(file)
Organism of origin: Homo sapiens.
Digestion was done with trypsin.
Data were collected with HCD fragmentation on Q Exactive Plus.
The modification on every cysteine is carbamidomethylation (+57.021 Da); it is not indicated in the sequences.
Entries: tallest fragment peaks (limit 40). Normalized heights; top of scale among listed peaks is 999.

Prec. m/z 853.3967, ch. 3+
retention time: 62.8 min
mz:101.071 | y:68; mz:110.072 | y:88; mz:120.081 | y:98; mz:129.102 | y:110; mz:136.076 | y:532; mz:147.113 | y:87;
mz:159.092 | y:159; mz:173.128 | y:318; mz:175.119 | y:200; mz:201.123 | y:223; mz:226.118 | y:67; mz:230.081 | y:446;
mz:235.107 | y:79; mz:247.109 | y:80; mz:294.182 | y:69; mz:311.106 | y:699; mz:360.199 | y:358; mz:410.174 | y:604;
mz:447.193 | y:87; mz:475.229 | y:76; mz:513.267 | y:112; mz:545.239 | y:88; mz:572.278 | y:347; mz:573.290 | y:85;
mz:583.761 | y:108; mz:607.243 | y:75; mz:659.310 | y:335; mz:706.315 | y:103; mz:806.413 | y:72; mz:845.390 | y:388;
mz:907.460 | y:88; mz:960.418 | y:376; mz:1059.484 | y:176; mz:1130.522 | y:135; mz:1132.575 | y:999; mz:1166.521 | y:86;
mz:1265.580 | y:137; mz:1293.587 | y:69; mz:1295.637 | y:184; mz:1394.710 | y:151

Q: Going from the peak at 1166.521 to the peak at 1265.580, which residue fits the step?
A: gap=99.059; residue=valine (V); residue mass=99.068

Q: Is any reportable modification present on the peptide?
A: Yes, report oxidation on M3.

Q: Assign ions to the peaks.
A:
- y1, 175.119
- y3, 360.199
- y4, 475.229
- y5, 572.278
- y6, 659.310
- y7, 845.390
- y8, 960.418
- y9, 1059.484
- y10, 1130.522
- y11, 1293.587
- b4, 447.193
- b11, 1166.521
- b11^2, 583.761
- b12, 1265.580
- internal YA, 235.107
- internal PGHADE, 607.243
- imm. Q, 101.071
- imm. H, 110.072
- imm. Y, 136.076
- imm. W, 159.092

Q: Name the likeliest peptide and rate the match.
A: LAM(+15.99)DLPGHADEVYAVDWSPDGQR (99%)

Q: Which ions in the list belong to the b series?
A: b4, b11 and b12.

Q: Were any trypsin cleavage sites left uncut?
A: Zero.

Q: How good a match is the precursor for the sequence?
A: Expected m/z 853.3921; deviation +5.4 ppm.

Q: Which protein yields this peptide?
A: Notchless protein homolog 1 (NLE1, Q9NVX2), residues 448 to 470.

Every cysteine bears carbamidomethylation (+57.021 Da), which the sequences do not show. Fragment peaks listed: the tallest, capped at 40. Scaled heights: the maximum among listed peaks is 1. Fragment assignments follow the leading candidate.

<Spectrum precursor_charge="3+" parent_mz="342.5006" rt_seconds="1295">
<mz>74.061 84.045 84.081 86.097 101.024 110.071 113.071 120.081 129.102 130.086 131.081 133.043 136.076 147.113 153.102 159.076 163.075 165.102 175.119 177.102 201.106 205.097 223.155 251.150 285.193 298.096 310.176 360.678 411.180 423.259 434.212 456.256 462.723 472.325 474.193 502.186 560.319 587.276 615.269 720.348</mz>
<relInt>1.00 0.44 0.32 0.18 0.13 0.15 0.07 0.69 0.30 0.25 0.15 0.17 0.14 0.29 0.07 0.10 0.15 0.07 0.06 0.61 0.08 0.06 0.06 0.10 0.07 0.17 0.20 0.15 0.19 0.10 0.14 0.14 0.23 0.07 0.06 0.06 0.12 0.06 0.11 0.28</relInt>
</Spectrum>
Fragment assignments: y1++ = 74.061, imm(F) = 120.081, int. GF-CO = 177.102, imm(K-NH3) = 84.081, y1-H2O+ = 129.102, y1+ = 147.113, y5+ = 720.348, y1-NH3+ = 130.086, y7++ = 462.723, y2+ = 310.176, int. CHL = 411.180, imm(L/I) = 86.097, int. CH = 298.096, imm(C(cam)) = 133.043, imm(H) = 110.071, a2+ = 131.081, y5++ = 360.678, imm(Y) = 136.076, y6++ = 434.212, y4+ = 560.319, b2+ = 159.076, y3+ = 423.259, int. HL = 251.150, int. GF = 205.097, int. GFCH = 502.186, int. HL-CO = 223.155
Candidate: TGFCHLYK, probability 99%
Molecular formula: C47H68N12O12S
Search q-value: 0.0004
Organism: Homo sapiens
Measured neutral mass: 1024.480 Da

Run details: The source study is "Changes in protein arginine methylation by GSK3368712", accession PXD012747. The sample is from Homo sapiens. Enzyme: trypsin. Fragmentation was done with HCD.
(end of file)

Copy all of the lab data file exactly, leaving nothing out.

Organism of origin: Homo sapiens.
Digestion was done with trypsin.
Data were collected with HCD fragmentation on Q Exactive Plus.
The modification on every cysteine is carbamidomethylation (+57.021 Da); it is not indicated in the sequences.
Entries: tallest fragment peaks (limit 40). Normalized heights; top of scale among listed peaks is 999.

Prec. m/z 853.3967, ch. 3+
retention time: 62.8 min
mz:101.071 | y:68; mz:110.072 | y:88; mz:120.081 | y:98; mz:129.102 | y:110; mz:136.076 | y:532; mz:147.113 | y:87;
mz:159.092 | y:159; mz:173.128 | y:318; mz:175.119 | y:200; mz:201.123 | y:223; mz:226.118 | y:67; mz:230.081 | y:446;
mz:235.107 | y:79; mz:247.109 | y:80; mz:294.182 | y:69; mz:311.106 | y:699; mz:360.199 | y:358; mz:410.174 | y:604;
mz:447.193 | y:87; mz:475.229 | y:76; mz:513.267 | y:112; mz:545.239 | y:88; mz:572.278 | y:347; mz:573.290 | y:85;
mz:583.761 | y:108; mz:607.243 | y:75; mz:659.310 | y:335; mz:706.315 | y:103; mz:806.413 | y:72; mz:845.390 | y:388;
mz:907.460 | y:88; mz:960.418 | y:376; mz:1059.484 | y:176; mz:1130.522 | y:135; mz:1132.575 | y:999; mz:1166.521 | y:86;
mz:1265.580 | y:137; mz:1293.587 | y:69; mz:1295.637 | y:184; mz:1394.710 | y:151

Q: Going from the peak at 1166.521 to the peak at 1265.580, which residue fits the step?
A: gap=99.059; residue=valine (V); residue mass=99.068

Q: Is any reportable modification present on the peptide?
A: Yes, report oxidation on M3.

Q: Assign ions to the peaks.
A:
- y1, 175.119
- y3, 360.199
- y4, 475.229
- y5, 572.278
- y6, 659.310
- y7, 845.390
- y8, 960.418
- y9, 1059.484
- y10, 1130.522
- y11, 1293.587
- b4, 447.193
- b11, 1166.521
- b11^2, 583.761
- b12, 1265.580
- internal YA, 235.107
- internal PGHADE, 607.243
- imm. Q, 101.071
- imm. H, 110.072
- imm. Y, 136.076
- imm. W, 159.092

Q: Name the likeliest peptide and rate the match.
A: LAM(+15.99)DLPGHADEVYAVDWSPDGQR (99%)

Q: Which ions in the list belong to the b series?
A: b4, b11 and b12.

Q: Were any trypsin cleavage sites left uncut?
A: Zero.

Q: How good a match is the precursor for the sequence?
A: Expected m/z 853.3921; deviation +5.4 ppm.

Q: Which protein yields this peptide?
A: Notchless protein homolog 1 (NLE1, Q9NVX2), residues 448 to 470.

Every cysteine bears carbamidomethylation (+57.021 Da), which the sequences do not show. Fragment peaks listed: the tallest, capped at 40. Scaled heights: the maximum among listed peaks is 1. Fragment assignments follow the leading candidate.

<Spectrum precursor_charge="3+" parent_mz="342.5006" rt_seconds="1295">
<mz>74.061 84.045 84.081 86.097 101.024 110.071 113.071 120.081 129.102 130.086 131.081 133.043 136.076 147.113 153.102 159.076 163.075 165.102 175.119 177.102 201.106 205.097 223.155 251.150 285.193 298.096 310.176 360.678 411.180 423.259 434.212 456.256 462.723 472.325 474.193 502.186 560.319 587.276 615.269 720.348</mz>
<relInt>1.00 0.44 0.32 0.18 0.13 0.15 0.07 0.69 0.30 0.25 0.15 0.17 0.14 0.29 0.07 0.10 0.15 0.07 0.06 0.61 0.08 0.06 0.06 0.10 0.07 0.17 0.20 0.15 0.19 0.10 0.14 0.14 0.23 0.07 0.06 0.06 0.12 0.06 0.11 0.28</relInt>
</Spectrum>
Fragment assignments: y1++ = 74.061, imm(F) = 120.081, int. GF-CO = 177.102, imm(K-NH3) = 84.081, y1-H2O+ = 129.102, y1+ = 147.113, y5+ = 720.348, y1-NH3+ = 130.086, y7++ = 462.723, y2+ = 310.176, int. CHL = 411.180, imm(L/I) = 86.097, int. CH = 298.096, imm(C(cam)) = 133.043, imm(H) = 110.071, a2+ = 131.081, y5++ = 360.678, imm(Y) = 136.076, y6++ = 434.212, y4+ = 560.319, b2+ = 159.076, y3+ = 423.259, int. HL = 251.150, int. GF = 205.097, int. GFCH = 502.186, int. HL-CO = 223.155
Candidate: TGFCHLYK, probability 99%
Molecular formula: C47H68N12O12S
Search q-value: 0.0004
Organism: Homo sapiens
Measured neutral mass: 1024.480 Da

Run details: The source study is "Changes in protein arginine methylation by GSK3368712", accession PXD012747. The sample is from Homo sapiens. Enzyme: trypsin. Fragmentation was done with HCD.